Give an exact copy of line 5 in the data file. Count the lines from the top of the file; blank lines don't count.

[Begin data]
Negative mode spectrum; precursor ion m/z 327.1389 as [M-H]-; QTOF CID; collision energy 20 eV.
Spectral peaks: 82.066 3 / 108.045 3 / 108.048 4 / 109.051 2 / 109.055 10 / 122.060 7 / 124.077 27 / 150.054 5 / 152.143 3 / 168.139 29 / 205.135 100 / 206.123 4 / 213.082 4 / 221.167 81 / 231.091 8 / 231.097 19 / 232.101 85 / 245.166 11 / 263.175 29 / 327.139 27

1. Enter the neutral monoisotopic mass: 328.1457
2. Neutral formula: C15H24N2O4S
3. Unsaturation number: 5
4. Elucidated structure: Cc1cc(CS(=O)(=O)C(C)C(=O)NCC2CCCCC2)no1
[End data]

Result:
3. Unsaturation number: 5